This is still an issue, and the scale of it is not fully apparent. Anyone who has taken a dodgy pint back to the bar will have been told at some point, “Well no one else has complained.” That’s because most drinkers don’t feel confident enough to complain. A YouGov survey for the Cask Report showed only 34% of people say something when they get a dodgy pint. They’re more likely simply to leave it, and not come back to the pub, or at least to avoid cask from then on. 

I used the focus groups to explore why this happens. Apart from the obvious reason that conflict over a bad pint creates the opposite atmosphere and emotions than those you went to the pub to experience, quality is closely linked to awareness and knowledge of cask. 

It’s another vicious circle: cask is recessive on the bar. People really don’t notice it that much. Because it’s recessive, they’ve never really learned much about it, and don’t feel any urge to change that. And because they don’t know much about it, when they do occasionally drink it and don’t enjoy the taste, they have no idea whether they simply don’t like it, or if there’s something wrong with it. Therefore, they just leave it and don’t say anything. As someone who has often taken back stale, vinegary, infected, or unintentionally cloudy pints only to be told, “It’s real ale, it’s meant to be like that,” I can sympathise.

Every focus group summed it up by saying “Even my mate who drinks loads of cask says it can be variable. You know where you are with other drinks.  Best to stick with what you know.” Now people are generally going to the pub less often than they used to, the stakes are higher. You don’t just shrug off a bad pint any more. You expect better. So even people who don’t like lager that much will order it instead of cask if they’re not confident about how it’s going to taste.

2. Temperature

People like drinks to be cooler these days. I even see craft beer geeks chilling down Imperial stouts. I’ve always been a believer in the principle that telling someone they’re eating or drinking something in the wrong way is not a brilliant business building strategy. If that’s how they prefer it, they’re not wrong; they just have different tastes. 

I asked my research sample what temperature cask ale should be served at if they were to drink more of it. I tried to help them have some clarity by stating in the question that room temperature was around 20 degrees, while lager was served at 2 to 4 degrees. 64% of them said they would prefer it to be colder than the current recommended cellar temperature of 11-13 degrees: 30% said it should be the same temperature as lager; 34% said it should be between 5 and 10 degrees celsius. When we split the sample down, and look just at people who say cask is the beer they drink more often than any other style – real cask aficionados – 56% say they would like it to be served cooler than cellar temperature, with only 29% saying they prefer to at the correct cellar temperature.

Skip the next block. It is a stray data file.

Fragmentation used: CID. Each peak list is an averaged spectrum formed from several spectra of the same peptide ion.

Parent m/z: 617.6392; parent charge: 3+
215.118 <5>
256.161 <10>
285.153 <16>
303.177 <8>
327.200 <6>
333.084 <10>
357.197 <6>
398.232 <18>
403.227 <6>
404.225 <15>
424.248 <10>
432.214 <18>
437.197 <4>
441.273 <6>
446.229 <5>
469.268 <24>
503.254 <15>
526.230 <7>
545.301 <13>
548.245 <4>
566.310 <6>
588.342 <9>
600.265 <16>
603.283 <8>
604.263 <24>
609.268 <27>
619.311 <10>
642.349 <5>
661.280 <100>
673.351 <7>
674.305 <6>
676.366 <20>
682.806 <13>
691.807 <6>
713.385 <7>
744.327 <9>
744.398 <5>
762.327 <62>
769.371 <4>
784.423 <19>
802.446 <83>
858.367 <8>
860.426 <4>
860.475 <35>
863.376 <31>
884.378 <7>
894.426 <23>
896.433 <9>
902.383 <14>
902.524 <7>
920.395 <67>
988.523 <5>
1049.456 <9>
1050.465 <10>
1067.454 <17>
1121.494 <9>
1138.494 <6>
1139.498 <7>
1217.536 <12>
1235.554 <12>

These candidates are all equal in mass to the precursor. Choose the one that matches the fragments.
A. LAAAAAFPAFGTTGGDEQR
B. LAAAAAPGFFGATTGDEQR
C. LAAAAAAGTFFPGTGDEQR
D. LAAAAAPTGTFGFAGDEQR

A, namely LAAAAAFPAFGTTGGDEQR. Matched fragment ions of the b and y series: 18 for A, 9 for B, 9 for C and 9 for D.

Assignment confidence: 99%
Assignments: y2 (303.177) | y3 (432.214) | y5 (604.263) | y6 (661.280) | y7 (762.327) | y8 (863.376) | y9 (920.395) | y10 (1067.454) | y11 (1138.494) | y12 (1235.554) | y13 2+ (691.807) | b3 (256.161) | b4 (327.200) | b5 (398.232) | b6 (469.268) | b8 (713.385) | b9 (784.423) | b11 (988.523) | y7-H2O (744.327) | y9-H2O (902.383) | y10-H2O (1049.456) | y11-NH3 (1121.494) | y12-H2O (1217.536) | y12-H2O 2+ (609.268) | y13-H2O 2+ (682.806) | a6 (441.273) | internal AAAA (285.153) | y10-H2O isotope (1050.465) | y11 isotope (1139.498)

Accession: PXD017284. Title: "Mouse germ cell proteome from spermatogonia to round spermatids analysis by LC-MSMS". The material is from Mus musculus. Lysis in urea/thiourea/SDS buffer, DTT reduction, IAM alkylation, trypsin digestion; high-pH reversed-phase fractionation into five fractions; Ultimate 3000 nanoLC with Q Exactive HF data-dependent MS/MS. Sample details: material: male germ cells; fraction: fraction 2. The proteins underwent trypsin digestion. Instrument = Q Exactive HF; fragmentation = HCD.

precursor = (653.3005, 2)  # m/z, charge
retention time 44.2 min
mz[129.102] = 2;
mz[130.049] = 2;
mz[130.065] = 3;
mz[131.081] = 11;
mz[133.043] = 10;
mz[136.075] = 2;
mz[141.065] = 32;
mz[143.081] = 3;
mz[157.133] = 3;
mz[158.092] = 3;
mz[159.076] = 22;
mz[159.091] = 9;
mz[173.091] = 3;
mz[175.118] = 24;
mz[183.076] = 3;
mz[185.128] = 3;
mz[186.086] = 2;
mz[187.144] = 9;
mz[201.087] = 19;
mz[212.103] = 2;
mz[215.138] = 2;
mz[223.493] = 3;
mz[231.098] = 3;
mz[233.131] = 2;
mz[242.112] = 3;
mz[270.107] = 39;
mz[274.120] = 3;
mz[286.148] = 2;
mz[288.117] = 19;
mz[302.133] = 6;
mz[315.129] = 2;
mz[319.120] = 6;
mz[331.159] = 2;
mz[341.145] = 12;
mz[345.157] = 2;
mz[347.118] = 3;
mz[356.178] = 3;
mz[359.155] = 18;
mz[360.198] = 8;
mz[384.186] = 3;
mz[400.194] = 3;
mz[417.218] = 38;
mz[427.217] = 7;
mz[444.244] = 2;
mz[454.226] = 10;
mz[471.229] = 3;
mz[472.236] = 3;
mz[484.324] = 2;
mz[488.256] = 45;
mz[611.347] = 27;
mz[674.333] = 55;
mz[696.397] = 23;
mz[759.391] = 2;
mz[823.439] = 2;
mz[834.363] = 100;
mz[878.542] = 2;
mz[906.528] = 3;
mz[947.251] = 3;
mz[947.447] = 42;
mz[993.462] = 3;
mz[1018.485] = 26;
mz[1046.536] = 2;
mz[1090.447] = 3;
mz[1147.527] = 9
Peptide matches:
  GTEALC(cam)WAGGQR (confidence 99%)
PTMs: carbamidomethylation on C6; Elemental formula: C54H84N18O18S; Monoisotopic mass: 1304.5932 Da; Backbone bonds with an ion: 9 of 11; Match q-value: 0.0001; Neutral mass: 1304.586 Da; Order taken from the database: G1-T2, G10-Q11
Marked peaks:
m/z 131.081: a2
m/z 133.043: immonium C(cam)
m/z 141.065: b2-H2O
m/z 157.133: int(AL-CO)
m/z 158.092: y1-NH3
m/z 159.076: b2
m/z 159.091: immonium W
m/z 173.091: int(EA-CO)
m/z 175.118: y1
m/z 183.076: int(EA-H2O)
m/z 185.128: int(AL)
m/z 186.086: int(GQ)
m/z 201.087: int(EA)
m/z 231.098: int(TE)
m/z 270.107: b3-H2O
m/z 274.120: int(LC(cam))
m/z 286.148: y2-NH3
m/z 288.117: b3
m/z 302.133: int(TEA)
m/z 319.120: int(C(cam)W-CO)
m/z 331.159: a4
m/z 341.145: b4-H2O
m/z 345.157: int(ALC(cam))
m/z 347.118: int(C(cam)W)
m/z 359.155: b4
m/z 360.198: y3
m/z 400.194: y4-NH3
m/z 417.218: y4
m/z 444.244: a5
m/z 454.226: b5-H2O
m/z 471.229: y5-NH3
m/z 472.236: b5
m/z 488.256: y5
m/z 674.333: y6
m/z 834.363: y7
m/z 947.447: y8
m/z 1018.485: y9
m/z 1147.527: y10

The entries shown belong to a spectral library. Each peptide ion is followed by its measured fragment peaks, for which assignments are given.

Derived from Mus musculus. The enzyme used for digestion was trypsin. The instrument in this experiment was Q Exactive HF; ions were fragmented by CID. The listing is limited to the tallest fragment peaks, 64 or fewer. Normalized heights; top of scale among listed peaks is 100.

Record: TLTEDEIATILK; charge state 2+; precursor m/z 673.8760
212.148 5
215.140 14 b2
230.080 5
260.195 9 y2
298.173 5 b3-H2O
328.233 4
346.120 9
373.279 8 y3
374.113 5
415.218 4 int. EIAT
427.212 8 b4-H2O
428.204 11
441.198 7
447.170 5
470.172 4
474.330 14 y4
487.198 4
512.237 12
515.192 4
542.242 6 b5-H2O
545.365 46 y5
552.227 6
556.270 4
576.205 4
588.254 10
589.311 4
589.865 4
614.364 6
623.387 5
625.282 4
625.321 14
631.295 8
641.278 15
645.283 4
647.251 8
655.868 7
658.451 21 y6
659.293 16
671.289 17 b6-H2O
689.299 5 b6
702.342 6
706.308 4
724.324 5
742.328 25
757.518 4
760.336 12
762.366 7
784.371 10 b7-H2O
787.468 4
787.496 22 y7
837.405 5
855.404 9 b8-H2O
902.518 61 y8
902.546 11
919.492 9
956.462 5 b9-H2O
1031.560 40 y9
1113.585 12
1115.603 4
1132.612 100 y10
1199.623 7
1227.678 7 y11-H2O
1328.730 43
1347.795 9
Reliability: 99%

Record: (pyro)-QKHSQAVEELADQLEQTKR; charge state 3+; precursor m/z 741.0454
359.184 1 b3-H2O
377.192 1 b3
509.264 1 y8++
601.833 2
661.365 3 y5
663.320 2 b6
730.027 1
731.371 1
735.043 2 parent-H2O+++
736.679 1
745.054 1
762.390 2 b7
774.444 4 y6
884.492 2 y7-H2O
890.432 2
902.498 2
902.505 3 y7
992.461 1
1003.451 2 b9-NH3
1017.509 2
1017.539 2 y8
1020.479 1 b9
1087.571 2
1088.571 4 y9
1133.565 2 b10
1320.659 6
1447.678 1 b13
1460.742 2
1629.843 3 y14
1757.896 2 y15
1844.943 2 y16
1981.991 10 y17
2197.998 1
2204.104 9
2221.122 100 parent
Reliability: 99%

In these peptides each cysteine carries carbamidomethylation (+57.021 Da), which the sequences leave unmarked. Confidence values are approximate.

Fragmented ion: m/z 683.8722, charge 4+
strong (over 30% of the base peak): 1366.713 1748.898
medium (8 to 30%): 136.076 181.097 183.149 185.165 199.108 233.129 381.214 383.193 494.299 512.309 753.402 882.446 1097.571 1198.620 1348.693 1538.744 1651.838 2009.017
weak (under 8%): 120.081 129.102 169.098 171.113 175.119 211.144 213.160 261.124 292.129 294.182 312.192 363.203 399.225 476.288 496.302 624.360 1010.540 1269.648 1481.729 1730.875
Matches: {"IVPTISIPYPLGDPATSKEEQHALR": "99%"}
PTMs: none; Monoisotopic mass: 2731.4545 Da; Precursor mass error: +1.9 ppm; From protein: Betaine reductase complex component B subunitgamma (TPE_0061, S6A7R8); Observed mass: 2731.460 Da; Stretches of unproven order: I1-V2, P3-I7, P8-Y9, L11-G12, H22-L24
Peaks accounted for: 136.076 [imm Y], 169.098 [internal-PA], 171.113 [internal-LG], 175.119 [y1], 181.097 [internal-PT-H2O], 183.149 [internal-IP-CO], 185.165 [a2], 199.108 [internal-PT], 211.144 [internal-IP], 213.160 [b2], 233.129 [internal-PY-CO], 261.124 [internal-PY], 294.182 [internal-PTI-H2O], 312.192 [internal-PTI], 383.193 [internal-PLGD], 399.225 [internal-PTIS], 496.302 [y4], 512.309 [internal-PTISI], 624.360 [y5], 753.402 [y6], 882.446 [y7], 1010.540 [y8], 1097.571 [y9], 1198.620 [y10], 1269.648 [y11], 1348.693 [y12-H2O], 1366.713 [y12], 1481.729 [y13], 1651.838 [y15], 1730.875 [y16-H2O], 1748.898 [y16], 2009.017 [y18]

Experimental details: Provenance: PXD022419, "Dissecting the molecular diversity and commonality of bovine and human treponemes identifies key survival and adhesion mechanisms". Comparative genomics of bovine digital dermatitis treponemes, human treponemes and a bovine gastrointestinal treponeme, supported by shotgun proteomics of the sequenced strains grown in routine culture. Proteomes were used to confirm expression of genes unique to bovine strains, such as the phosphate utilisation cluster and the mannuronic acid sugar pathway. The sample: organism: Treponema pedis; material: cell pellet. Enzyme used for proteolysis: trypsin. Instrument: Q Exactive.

You might expect this to be skewed by younger drinkers, but its consistent all the way up, in every age band until you get to people in their mid-fifties and older. Even among 55-64 year-olds, who show a warmer preference than everybody else, more would prefer it to be cooler than prefer it at current cellar temperatures. 

Now you can say – as some on social media already have – that these people are ‘wrong’ if you like. Good luck with that. I also appreciate that serving cask colder is not without it’s problems. But the research is clear: if you want more people to drink cask more often, you need to offer at least one option that’s cooler than cellar temperature. 

Clearly, Sharp’s have already discovered this on their own. It’s going to be interesting to see how Doom Bar Extra Chilled performs. 

Moreover, Cask Marque ran a cellar audit at the same time as I was doing my research, and discovered that 64% of pubs audited were selling cask ale warmer than 11-13 degrees. That makes for grim symmetry: 64% of drinkers want it cooler than cellar temperature; 64% of pubs are selling it warmer than cellar temperature. Suddenly, double-digit year-on-year decline starts to make sense.

*There is one significant caveat: all this research took place during the July heatwave. Surely this will have exacerbated both the drinkers’ desire for cold pints and the pubs’ difficulty in keeping beer cellar-cool. I’m hoping we can run the research again in December to compare. My hunch is that the figures won’t be as extreme, but the trend will still be evident.* 

3. Price

When brewers talk of stopping or deprioritising cask, they tend to talk about issues around guaranteeing the quality of their beers in the pub, and the struggle to get a decent margin from cask compared to beer in other formats. 

For historical reasons, cask ale tends to be the cheapest pint on the bar. This delights large sections of CAMRA and some ale drinkers, but makes it much harder for brewers and publicans to make a decent return on stocking cask.

In his commentary on the Cask Report, Matthew Curtis rightly pointed out that pricing wasn’t really discussed in the report. It is an omission, but it’s one I think I can understand. The Cask Report is an industry publication, backed by CAMRA and many other industry bodies. CAMRA, rightly or wrongly, campaigns for cask prices to be kept low, and the rest of the industry is eternally involved in campaigning agains rises in beer duty and, in some quarters but by no means all, opposing measures such as Minimum Unit Pricing. Let’s just say I can imagine the difficulties involved in getting all those bodies to agree to a message that says cask ale is underpriced relative to other drinks. I can also see the potential for some embarrassing PR if someone were to fashion a story about the beer industry publicly saying beer should be more expensive.